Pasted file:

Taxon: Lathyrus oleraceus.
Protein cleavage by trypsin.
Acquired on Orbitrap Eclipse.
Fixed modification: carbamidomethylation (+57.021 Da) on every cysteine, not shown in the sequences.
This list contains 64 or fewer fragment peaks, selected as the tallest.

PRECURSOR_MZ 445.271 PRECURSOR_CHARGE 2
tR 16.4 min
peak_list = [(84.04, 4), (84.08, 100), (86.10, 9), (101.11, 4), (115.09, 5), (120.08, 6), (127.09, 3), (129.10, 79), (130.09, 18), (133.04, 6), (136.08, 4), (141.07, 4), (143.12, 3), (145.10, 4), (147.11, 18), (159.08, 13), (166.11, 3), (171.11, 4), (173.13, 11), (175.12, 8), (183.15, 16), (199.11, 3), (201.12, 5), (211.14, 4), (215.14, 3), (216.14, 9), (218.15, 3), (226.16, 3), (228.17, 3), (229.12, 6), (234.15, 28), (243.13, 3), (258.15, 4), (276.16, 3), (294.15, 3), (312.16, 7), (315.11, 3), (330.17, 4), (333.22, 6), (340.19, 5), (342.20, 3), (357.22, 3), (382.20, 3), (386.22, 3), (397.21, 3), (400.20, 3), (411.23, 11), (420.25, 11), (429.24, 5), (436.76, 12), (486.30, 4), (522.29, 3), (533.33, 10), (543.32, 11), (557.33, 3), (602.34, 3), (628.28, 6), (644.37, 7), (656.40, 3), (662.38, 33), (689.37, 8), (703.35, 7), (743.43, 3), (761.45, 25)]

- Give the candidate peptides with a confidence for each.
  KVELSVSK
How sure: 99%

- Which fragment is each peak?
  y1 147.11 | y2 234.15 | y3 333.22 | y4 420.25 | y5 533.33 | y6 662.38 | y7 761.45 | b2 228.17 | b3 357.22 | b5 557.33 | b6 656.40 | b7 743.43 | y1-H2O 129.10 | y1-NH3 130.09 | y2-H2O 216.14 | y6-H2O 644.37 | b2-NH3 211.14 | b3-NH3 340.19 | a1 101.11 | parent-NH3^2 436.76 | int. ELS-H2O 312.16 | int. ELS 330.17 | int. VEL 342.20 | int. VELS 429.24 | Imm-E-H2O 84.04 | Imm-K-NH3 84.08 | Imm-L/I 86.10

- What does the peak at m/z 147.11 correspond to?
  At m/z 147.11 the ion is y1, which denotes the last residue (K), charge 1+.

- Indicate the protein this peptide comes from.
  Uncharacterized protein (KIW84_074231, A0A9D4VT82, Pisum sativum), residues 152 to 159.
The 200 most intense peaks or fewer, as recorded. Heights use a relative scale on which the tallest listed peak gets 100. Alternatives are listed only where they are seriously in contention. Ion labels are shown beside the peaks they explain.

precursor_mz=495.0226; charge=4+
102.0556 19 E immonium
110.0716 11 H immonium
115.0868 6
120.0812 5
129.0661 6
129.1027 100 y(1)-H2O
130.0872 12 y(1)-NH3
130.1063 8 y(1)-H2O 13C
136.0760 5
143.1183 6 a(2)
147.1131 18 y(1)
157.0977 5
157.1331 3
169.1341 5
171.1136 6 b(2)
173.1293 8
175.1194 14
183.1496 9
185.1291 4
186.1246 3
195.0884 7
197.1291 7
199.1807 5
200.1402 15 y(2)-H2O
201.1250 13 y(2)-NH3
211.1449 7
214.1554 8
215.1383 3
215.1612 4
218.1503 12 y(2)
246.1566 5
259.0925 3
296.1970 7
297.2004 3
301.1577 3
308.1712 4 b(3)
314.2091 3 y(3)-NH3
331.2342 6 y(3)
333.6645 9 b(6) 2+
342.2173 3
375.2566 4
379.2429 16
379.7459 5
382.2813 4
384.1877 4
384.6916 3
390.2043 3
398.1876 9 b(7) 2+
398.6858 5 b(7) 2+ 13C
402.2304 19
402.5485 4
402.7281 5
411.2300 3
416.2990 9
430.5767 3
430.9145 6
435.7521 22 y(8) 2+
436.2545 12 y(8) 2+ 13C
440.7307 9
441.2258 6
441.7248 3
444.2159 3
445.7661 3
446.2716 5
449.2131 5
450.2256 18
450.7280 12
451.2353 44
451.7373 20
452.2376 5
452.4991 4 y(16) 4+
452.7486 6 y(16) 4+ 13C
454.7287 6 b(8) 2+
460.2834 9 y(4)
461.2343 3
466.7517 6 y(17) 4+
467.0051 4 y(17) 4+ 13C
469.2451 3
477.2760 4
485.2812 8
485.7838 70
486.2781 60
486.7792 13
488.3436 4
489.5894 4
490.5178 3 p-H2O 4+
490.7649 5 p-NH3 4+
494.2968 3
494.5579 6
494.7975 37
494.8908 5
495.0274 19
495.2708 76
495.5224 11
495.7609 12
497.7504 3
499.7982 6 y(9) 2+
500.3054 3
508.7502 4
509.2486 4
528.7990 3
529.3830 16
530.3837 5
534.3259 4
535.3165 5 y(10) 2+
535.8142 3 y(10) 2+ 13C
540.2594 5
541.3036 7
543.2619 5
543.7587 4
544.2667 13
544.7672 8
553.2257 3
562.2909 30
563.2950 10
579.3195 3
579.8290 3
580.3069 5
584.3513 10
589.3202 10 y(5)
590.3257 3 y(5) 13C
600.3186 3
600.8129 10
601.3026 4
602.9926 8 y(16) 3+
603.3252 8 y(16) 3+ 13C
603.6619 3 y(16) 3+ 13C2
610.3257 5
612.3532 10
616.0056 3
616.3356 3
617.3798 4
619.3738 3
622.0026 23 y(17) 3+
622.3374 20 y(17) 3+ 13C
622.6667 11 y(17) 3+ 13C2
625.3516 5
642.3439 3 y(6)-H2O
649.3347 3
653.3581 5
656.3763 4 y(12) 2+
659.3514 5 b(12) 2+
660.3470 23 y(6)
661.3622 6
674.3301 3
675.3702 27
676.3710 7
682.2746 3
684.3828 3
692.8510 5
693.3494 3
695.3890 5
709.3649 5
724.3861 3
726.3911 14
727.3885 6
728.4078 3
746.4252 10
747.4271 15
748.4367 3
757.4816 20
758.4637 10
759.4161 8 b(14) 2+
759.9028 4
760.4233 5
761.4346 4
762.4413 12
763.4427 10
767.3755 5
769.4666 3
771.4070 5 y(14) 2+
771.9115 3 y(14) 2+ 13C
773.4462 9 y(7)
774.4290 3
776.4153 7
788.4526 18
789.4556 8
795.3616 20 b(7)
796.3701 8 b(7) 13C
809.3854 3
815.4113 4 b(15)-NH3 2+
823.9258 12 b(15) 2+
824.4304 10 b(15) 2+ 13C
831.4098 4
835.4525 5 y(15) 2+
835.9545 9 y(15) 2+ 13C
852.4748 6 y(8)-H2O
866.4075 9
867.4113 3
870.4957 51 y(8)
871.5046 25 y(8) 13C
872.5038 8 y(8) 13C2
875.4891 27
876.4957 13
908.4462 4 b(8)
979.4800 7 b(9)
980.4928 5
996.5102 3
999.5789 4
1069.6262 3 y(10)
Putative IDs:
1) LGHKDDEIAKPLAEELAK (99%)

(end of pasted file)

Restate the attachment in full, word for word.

Taxon: Lathyrus oleraceus.
Protein cleavage by trypsin.
Acquired on Orbitrap Eclipse.
Fixed modification: carbamidomethylation (+57.021 Da) on every cysteine, not shown in the sequences.
This list contains 64 or fewer fragment peaks, selected as the tallest.

PRECURSOR_MZ 445.271 PRECURSOR_CHARGE 2
tR 16.4 min
peak_list = [(84.04, 4), (84.08, 100), (86.10, 9), (101.11, 4), (115.09, 5), (120.08, 6), (127.09, 3), (129.10, 79), (130.09, 18), (133.04, 6), (136.08, 4), (141.07, 4), (143.12, 3), (145.10, 4), (147.11, 18), (159.08, 13), (166.11, 3), (171.11, 4), (173.13, 11), (175.12, 8), (183.15, 16), (199.11, 3), (201.12, 5), (211.14, 4), (215.14, 3), (216.14, 9), (218.15, 3), (226.16, 3), (228.17, 3), (229.12, 6), (234.15, 28), (243.13, 3), (258.15, 4), (276.16, 3), (294.15, 3), (312.16, 7), (315.11, 3), (330.17, 4), (333.22, 6), (340.19, 5), (342.20, 3), (357.22, 3), (382.20, 3), (386.22, 3), (397.21, 3), (400.20, 3), (411.23, 11), (420.25, 11), (429.24, 5), (436.76, 12), (486.30, 4), (522.29, 3), (533.33, 10), (543.32, 11), (557.33, 3), (602.34, 3), (628.28, 6), (644.37, 7), (656.40, 3), (662.38, 33), (689.37, 8), (703.35, 7), (743.43, 3), (761.45, 25)]

- Give the candidate peptides with a confidence for each.
  KVELSVSK
How sure: 99%

- Which fragment is each peak?
  y1 147.11 | y2 234.15 | y3 333.22 | y4 420.25 | y5 533.33 | y6 662.38 | y7 761.45 | b2 228.17 | b3 357.22 | b5 557.33 | b6 656.40 | b7 743.43 | y1-H2O 129.10 | y1-NH3 130.09 | y2-H2O 216.14 | y6-H2O 644.37 | b2-NH3 211.14 | b3-NH3 340.19 | a1 101.11 | parent-NH3^2 436.76 | int. ELS-H2O 312.16 | int. ELS 330.17 | int. VEL 342.20 | int. VELS 429.24 | Imm-E-H2O 84.04 | Imm-K-NH3 84.08 | Imm-L/I 86.10

- What does the peak at m/z 147.11 correspond to?
  At m/z 147.11 the ion is y1, which denotes the last residue (K), charge 1+.

- Indicate the protein this peptide comes from.
  Uncharacterized protein (KIW84_074231, A0A9D4VT82, Pisum sativum), residues 152 to 159.
The 200 most intense peaks or fewer, as recorded. Heights use a relative scale on which the tallest listed peak gets 100. Alternatives are listed only where they are seriously in contention. Ion labels are shown beside the peaks they explain.

precursor_mz=495.0226; charge=4+
102.0556 19 E immonium
110.0716 11 H immonium
115.0868 6
120.0812 5
129.0661 6
129.1027 100 y(1)-H2O
130.0872 12 y(1)-NH3
130.1063 8 y(1)-H2O 13C
136.0760 5
143.1183 6 a(2)
147.1131 18 y(1)
157.0977 5
157.1331 3
169.1341 5
171.1136 6 b(2)
173.1293 8
175.1194 14
183.1496 9
185.1291 4
186.1246 3
195.0884 7
197.1291 7
199.1807 5
200.1402 15 y(2)-H2O
201.1250 13 y(2)-NH3
211.1449 7
214.1554 8
215.1383 3
215.1612 4
218.1503 12 y(2)
246.1566 5
259.0925 3
296.1970 7
297.2004 3
301.1577 3
308.1712 4 b(3)
314.2091 3 y(3)-NH3
331.2342 6 y(3)
333.6645 9 b(6) 2+
342.2173 3
375.2566 4
379.2429 16
379.7459 5
382.2813 4
384.1877 4
384.6916 3
390.2043 3
398.1876 9 b(7) 2+
398.6858 5 b(7) 2+ 13C
402.2304 19
402.5485 4
402.7281 5
411.2300 3
416.2990 9
430.5767 3
430.9145 6
435.7521 22 y(8) 2+
436.2545 12 y(8) 2+ 13C
440.7307 9
441.2258 6
441.7248 3
444.2159 3
445.7661 3
446.2716 5
449.2131 5
450.2256 18
450.7280 12
451.2353 44
451.7373 20
452.2376 5
452.4991 4 y(16) 4+
452.7486 6 y(16) 4+ 13C
454.7287 6 b(8) 2+
460.2834 9 y(4)
461.2343 3
466.7517 6 y(17) 4+
467.0051 4 y(17) 4+ 13C
469.2451 3
477.2760 4
485.2812 8
485.7838 70
486.2781 60
486.7792 13
488.3436 4
489.5894 4
490.5178 3 p-H2O 4+
490.7649 5 p-NH3 4+
494.2968 3
494.5579 6
494.7975 37
494.8908 5
495.0274 19
495.2708 76
495.5224 11
495.7609 12
497.7504 3
499.7982 6 y(9) 2+
500.3054 3
508.7502 4
509.2486 4
528.7990 3
529.3830 16
530.3837 5
534.3259 4
535.3165 5 y(10) 2+
535.8142 3 y(10) 2+ 13C
540.2594 5
541.3036 7
543.2619 5
543.7587 4
544.2667 13
544.7672 8
553.2257 3
562.2909 30
563.2950 10
579.3195 3
579.8290 3
580.3069 5
584.3513 10
589.3202 10 y(5)
590.3257 3 y(5) 13C
600.3186 3
600.8129 10
601.3026 4
602.9926 8 y(16) 3+
603.3252 8 y(16) 3+ 13C
603.6619 3 y(16) 3+ 13C2
610.3257 5
612.3532 10
616.0056 3
616.3356 3
617.3798 4
619.3738 3
622.0026 23 y(17) 3+
622.3374 20 y(17) 3+ 13C
622.6667 11 y(17) 3+ 13C2
625.3516 5
642.3439 3 y(6)-H2O
649.3347 3
653.3581 5
656.3763 4 y(12) 2+
659.3514 5 b(12) 2+
660.3470 23 y(6)
661.3622 6
674.3301 3
675.3702 27
676.3710 7
682.2746 3
684.3828 3
692.8510 5
693.3494 3
695.3890 5
709.3649 5
724.3861 3
726.3911 14
727.3885 6
728.4078 3
746.4252 10
747.4271 15
748.4367 3
757.4816 20
758.4637 10
759.4161 8 b(14) 2+
759.9028 4
760.4233 5
761.4346 4
762.4413 12
763.4427 10
767.3755 5
769.4666 3
771.4070 5 y(14) 2+
771.9115 3 y(14) 2+ 13C
773.4462 9 y(7)
774.4290 3
776.4153 7
788.4526 18
789.4556 8
795.3616 20 b(7)
796.3701 8 b(7) 13C
809.3854 3
815.4113 4 b(15)-NH3 2+
823.9258 12 b(15) 2+
824.4304 10 b(15) 2+ 13C
831.4098 4
835.4525 5 y(15) 2+
835.9545 9 y(15) 2+ 13C
852.4748 6 y(8)-H2O
866.4075 9
867.4113 3
870.4957 51 y(8)
871.5046 25 y(8) 13C
872.5038 8 y(8) 13C2
875.4891 27
876.4957 13
908.4462 4 b(8)
979.4800 7 b(9)
980.4928 5
996.5102 3
999.5789 4
1069.6262 3 y(10)
Putative IDs:
1) LGHKDDEIAKPLAEELAK (99%)